Israel is trying to find ways of repatriating or relocating African migrant workers whose illegal influx via Egypt is alarming authorities, a senior government official said.
Thousands of Africans, many of them from conflict zones such as Sudan and Eritrea, have slipped in across Egypt’s Sinai desert in recent years to seek work or claim asylum as refugees.
Mindful of their country’s foundation as a haven for persecuted Jews, some Israelis are resistant to debating whether the migrants should stay. Others see a demographic threat to a Jewish state whose population numbers just over 7 million, Reuters reports.
Cabinet Secretary Zvi Hauser told Israel Radio the rate of infiltration had almost doubled to a projected 9,000 migrants in 2010. He termed it “an astounding, alarming rise” and said the government was considering new remedies.
“We are the only country in the Western world that you can reach from Africa on foot, without obstacles, without limitation, with a very warm welcome,” Hauser said.
Having authorised the construction of a fence along stretches of the 266-km (166-mile) Egyptian border, Israel was also “examining the transfer of these people to other intake countries that would be willing to absorb them”, Hauser said.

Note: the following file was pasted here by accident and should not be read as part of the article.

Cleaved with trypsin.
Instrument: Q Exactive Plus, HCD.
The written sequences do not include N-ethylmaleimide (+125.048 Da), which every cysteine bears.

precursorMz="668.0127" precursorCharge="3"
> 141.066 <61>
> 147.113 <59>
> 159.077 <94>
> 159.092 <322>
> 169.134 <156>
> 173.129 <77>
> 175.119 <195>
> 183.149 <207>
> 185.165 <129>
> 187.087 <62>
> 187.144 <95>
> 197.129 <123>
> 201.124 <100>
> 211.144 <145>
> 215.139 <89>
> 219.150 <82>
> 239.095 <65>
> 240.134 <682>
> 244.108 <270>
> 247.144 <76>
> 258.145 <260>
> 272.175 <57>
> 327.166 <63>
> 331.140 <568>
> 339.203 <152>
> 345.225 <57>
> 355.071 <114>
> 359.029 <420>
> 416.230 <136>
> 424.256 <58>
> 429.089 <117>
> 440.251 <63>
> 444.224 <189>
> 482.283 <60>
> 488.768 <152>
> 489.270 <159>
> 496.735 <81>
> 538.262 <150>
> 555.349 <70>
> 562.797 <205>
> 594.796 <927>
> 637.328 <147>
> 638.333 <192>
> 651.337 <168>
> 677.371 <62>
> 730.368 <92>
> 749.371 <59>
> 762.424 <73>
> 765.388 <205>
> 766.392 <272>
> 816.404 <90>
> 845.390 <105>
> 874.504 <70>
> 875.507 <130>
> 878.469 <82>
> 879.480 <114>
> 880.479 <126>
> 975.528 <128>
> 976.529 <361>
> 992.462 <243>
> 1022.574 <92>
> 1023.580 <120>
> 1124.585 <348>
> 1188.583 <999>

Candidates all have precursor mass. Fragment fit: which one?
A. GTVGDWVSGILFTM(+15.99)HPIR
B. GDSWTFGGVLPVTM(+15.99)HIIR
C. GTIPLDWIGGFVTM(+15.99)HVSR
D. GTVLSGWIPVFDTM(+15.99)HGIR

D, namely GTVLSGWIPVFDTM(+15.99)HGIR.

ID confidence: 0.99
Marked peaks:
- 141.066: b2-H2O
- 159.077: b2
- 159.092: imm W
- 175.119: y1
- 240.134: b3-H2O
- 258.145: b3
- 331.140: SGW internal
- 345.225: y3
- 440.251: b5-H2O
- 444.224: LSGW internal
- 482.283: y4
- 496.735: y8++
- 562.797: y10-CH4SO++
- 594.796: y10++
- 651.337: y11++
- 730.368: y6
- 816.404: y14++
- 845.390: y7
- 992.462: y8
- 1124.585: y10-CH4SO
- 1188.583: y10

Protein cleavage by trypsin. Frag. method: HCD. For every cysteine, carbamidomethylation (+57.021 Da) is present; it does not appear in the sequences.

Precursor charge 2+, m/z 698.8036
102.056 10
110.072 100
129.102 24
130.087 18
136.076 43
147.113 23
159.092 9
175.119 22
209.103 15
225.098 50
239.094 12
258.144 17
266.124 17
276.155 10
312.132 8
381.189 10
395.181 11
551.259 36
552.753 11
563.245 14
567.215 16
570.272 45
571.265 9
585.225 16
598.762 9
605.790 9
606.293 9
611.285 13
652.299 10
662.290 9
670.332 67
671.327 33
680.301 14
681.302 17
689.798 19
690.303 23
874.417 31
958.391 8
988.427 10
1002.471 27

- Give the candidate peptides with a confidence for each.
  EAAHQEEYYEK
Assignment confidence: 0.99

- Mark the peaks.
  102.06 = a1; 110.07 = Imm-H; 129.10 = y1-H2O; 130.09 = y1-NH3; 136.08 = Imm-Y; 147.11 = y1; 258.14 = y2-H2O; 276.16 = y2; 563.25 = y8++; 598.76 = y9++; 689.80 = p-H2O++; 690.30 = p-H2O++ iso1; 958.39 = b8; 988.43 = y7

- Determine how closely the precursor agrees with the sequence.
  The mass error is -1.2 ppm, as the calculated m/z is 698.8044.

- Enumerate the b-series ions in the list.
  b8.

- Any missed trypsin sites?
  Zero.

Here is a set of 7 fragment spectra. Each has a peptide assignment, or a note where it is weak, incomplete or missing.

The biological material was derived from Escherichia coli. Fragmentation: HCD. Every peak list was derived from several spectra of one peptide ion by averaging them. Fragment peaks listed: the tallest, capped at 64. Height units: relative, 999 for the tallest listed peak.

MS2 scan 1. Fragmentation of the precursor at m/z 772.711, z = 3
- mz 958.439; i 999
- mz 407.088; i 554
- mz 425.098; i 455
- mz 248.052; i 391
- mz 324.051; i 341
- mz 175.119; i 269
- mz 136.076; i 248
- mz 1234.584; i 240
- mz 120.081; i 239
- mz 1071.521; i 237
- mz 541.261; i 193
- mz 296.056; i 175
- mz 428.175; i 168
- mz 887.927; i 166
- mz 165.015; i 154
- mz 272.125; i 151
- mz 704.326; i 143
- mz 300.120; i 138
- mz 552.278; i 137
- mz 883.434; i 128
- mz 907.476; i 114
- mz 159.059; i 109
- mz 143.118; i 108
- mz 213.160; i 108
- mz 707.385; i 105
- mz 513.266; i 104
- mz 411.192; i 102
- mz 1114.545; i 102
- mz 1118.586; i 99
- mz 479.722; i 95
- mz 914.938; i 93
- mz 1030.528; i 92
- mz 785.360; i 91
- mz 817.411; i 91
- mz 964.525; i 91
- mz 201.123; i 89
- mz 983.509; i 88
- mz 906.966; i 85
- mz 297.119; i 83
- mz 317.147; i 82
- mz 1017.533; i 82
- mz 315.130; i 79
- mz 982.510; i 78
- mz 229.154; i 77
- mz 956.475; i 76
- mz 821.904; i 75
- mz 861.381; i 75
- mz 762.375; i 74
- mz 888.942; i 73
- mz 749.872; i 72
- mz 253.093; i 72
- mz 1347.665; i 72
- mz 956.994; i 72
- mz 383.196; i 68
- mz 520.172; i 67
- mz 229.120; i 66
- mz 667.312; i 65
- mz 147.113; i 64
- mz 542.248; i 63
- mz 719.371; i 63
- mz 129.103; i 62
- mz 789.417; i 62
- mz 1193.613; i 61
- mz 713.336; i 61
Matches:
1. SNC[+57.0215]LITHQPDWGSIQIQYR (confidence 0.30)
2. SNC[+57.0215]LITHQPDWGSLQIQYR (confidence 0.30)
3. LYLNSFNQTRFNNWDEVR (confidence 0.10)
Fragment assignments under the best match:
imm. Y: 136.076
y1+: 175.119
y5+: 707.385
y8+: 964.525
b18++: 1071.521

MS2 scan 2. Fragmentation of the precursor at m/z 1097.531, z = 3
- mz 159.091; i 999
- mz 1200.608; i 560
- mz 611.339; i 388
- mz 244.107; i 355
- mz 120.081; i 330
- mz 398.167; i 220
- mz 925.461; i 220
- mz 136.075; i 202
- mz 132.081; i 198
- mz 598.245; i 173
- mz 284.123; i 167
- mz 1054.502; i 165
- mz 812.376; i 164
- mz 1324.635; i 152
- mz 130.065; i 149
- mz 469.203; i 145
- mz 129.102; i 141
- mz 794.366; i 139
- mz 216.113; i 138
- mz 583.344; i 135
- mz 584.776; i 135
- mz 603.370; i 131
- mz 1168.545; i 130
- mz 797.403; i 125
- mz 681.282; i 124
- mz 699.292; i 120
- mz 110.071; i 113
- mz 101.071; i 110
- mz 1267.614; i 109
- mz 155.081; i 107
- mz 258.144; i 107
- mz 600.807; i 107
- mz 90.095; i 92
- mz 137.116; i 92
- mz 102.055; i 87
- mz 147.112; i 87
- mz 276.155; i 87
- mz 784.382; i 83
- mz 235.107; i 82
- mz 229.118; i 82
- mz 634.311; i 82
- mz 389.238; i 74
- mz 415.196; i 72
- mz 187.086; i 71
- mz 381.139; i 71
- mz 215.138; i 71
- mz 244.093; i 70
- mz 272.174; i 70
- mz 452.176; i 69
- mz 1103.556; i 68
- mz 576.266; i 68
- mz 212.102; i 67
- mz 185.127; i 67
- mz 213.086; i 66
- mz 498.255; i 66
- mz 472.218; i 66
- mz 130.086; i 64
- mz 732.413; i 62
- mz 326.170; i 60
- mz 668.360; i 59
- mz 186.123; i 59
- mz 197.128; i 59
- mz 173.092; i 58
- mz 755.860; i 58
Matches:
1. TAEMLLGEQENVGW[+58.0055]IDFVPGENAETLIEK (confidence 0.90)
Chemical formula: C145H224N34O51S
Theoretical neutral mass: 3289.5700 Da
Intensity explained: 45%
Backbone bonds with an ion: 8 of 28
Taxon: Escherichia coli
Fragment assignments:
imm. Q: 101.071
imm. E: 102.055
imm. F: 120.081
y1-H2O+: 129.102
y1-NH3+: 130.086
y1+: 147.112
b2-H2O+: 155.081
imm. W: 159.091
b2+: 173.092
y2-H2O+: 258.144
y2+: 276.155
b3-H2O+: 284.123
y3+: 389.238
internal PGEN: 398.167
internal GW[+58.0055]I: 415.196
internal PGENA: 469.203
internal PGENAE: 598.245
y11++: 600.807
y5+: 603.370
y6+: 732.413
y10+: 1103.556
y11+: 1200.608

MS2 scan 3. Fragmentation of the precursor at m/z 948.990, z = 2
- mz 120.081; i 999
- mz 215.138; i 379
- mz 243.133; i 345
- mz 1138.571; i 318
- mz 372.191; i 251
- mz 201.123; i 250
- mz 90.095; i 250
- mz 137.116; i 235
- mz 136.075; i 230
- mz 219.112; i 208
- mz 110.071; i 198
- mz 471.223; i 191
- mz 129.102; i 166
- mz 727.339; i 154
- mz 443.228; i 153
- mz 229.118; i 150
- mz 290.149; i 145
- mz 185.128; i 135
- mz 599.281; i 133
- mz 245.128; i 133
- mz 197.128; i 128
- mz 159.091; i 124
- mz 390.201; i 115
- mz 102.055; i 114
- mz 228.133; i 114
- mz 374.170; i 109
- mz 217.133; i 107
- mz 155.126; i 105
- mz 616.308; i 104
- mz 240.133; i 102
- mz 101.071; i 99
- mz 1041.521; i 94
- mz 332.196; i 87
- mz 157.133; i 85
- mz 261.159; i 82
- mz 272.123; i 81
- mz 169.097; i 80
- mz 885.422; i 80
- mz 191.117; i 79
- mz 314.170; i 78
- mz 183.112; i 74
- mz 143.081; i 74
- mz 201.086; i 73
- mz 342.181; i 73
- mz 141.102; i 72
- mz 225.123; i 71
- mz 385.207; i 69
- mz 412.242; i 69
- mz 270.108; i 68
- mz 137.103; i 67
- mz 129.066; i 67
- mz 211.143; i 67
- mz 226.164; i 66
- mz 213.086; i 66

Asked about an Israeli media report that the government might offer payment to African countries to take back the migrants, he said: “This matter is being discussed intensively. But there are no answers or data yet.”
According to Hauser, barely 1 percent of the migrants warrant consideration a asylum-seekers, a figure disputed by the Office of the U.N. High Commissioner for Refugees (UNHCR).
UNHCR official William Tall said Israel grants “refugee-like status” — temporary and short of formal asylum — to the Sudanese and Eritreans who make up about 90 percent of migrants.
Sudan, whose government has been waging a counter-insurgency campaign in the Darfur region for seven years, is technically at war with Israel, making repatriation talks impossible. Tall said Israel adhered to a UNHCR recommendation against returning Eritrean emigrants, despite having diplomatic ties with Asmara.
Under Israeli pressure to secure the Sinai border, where there is also drug-smuggling and gun-running and occasional infiltration attempts by pro-Palestinian guerrillas, Egypt has employed tough tactics, including shooting migrants on sight.
That has discouraged Israeli authorities from forcing migrants to return to Egyptian territory, officials say.
The idea of relocating the migrants as described by Hauser is familiar to the UNHCR, Tall said, “but we would want to find out more before we take a position”.
Official figures put the number of documented migrant workers in Israel at about 200,000, up to half of them on expired visas. These have been the target of a deportation drive by Israel’s Interior Ministry, which is run by an Orthodox Jewish party in Prime Minister Benjamin Netanyahu’s coalition government.